JEFFERSON — After canceling last year due to COVID-19, Jefferson’s parade and Martin Luther King banquet, sponsored by the Marion County Diversified Civic and Social Concerns Organization (MCDCSCO), will return.
“It’s an annual event. We do this every year. We didn’t do it last year because of COVID,” said Mary Spearman, MCDCSCO interim president.
“We just want to acknowledge Dr. King and all that he’s done for the world,” said Spearman.
The annual parade will kick off at 3 p.m. Sunday. The banquet will be held 6 p.m. Monday at the Marion County Community Center, located at 501 N. Haywood St.
This year’s theme is: “United We Stand-We’re Still Here.” College professor Fred Bonner, of Jefferson, will be the guest speaker.
Dinner will be catered by Riverport Barbecue. Back by popular demand, Mack Guice and Friends will provide the music.
“They’re so good, we wanted to have them back again,” said Spearman.
Tickets for the banquet are $20 per person or $200 for a table that seats eight. Attire is formal or semi-formal.
Sunday’s parade will begin at 3 p.m. Line-up is at 2 p.m. at Jefferson High School.
“We are accepting entries,” said Spearman, noting no entry fee is required. “Anyone that wants to participate can.”
“Lineup is at Jefferson High School. We will travel down MLK, take a right on Waskom and then from there to the community center,” Spearman said, describing the parade route.
In addition to being a celebration, honoring the civil rights leader, Spearman noted that the annual banquet is also a fundraiser for college scholarships.
“The banquet is one of our fundraisers for scholarships for Marion County students,” said Spearman. “Every dime that we raise during this banquet goes to scholarships for our students, and I would love for people to come out and help support.”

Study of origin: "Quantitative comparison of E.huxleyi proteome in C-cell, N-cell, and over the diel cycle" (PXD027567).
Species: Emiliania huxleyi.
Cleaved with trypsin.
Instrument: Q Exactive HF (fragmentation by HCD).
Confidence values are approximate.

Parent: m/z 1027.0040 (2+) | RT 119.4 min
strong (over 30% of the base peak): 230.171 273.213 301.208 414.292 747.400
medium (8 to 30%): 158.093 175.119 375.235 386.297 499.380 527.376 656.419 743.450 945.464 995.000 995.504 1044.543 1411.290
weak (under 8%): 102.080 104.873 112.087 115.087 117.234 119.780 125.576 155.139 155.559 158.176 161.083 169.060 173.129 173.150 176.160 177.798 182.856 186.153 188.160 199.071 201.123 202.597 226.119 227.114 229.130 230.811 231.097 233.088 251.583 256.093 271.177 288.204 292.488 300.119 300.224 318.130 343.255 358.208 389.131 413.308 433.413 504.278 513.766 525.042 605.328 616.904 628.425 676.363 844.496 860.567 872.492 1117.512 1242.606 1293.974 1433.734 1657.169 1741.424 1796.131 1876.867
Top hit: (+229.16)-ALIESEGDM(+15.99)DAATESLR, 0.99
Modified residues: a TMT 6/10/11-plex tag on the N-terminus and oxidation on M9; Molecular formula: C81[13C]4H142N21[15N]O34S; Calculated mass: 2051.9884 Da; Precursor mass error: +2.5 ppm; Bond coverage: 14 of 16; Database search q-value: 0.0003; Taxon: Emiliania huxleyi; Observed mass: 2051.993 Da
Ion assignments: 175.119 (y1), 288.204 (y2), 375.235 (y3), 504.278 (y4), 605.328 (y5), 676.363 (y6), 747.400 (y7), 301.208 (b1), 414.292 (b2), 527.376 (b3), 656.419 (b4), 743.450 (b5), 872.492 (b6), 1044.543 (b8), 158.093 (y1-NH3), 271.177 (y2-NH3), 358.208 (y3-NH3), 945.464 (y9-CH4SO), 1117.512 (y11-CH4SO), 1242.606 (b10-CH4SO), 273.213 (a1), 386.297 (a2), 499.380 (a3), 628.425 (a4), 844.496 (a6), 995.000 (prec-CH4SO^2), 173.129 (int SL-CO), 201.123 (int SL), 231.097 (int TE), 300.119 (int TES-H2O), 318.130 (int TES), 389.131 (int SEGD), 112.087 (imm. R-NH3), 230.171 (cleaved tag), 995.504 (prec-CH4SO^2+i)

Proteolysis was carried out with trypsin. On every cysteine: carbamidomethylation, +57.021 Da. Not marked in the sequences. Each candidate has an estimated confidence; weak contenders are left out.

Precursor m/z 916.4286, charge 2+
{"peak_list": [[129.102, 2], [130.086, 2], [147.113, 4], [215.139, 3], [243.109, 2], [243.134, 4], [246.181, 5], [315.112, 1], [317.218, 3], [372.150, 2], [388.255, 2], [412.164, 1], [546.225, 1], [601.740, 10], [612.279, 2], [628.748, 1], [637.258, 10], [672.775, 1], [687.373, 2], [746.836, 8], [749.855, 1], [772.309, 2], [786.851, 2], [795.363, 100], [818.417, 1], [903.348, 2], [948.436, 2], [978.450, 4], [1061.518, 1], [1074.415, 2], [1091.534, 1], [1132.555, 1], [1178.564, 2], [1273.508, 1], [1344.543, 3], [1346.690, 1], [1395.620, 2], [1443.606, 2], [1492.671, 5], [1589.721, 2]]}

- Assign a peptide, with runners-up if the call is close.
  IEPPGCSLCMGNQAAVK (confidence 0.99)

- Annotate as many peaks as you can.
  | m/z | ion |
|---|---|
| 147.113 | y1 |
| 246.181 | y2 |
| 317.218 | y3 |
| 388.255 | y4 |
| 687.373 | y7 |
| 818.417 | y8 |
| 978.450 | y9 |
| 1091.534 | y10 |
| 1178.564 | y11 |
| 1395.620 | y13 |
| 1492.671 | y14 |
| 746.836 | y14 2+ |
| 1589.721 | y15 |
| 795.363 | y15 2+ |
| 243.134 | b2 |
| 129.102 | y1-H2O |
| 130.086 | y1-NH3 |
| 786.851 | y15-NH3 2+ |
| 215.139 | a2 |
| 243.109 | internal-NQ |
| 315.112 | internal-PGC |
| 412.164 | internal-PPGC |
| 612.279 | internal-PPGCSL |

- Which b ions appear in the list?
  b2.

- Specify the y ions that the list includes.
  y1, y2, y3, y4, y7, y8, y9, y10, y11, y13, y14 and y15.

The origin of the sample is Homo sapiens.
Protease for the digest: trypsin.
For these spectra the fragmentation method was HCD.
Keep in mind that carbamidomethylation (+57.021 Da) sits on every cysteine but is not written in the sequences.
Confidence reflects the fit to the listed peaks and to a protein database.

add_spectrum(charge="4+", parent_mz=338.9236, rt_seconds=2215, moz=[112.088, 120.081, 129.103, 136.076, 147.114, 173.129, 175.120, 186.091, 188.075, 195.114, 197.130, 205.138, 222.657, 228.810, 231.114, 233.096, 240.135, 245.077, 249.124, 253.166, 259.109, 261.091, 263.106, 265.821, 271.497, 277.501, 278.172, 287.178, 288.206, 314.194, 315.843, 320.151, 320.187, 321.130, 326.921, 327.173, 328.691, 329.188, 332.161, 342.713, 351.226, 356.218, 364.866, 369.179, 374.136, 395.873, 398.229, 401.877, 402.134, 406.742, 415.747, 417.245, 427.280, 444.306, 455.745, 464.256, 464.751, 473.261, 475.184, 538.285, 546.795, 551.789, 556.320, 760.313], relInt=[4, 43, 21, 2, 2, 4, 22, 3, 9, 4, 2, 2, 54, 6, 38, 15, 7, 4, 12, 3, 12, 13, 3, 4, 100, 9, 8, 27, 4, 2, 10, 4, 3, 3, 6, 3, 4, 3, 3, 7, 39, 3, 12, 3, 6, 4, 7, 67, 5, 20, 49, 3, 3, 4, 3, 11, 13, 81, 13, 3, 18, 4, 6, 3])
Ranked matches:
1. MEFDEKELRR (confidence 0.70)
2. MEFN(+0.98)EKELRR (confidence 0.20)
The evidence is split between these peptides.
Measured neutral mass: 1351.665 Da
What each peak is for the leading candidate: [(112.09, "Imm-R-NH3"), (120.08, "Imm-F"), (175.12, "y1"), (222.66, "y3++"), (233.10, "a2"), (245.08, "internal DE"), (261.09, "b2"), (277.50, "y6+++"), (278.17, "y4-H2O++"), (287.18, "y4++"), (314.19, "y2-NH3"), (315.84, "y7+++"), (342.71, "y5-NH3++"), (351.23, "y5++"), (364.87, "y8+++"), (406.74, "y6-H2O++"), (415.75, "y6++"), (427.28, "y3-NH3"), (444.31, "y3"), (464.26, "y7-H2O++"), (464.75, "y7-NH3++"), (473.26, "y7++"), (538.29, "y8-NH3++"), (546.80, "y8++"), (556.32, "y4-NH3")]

The MCDCSCO invites the public to come celebrate and support the scholarship fund.
“You’re supporting our kids,” Spearman reiterated. “It’s to help our children gain a higher education. As hard as times are now, they need all the help that they can get. Every dime, every penny will help our children towards their education for college.”
For more information about the parade or banquet, call Mary Spearman, interim president, at (903)738-3028 or Joyce Smith at (903) 665-2180.
Some Marshall ISD FFA students are now official.
Fifty-eight Future Farmers of America students recently received certifications in their respective fields, continuing the school’s 100 percent success rate on certification exams.
“Our department strives to ensure that every student that leaves our classes has at least one certification that can be used for employment, scholarship applications and beyond,” Marshall FFA Director Jessica Shaddix said. “Being well rounded is key to competing against others in these areas.”
The students are now floral certified by the Texas State Florists’ Association. The TSFA has developed a platform that offers students to Level 1 floral certification tests in the classroom, proctored by the Floral Design Teacher Shadix.
All of the students passed the 100 test floral design certification test during the 60 minute time limit. The test goes over floral vocabulary, tools used in floral design, and plant identification.
ELYSIAN FIELDS — Elysian Fields ISD officials announced Thursday they will now be closing the district’s remaining campuses due to increased “general illness” across the district.
Elysian Fields ISD announced the high school and middle school campuses will be closed beginning Friday and students at those campuses will return to school on Tuesday, following the Martin Luther King Jr. federal holiday on Monday.
Elysian Fields Elementary School is already closed due to instances of COVID-19 on campus among staff and students and students will return on Wednesday.
“Due to an increase in general sickness at both our middle school and high school, Elysian Fields ISD will close both of those campuses on Friday, for the purpose of cleaning and disinfecting the campuses,” officials said in a Facebook post online Thursday. “We want to stress that the closures tomorrow are not related to any new COVID-19 cases in our schools but we have seen an increase in general illness and sickness resulting in student and staff absences this week. With the holiday coming up on Monday, we want to be as cautious as possible and take this extra day on Friday to provide further deep cleaning and disinfecting our schools.”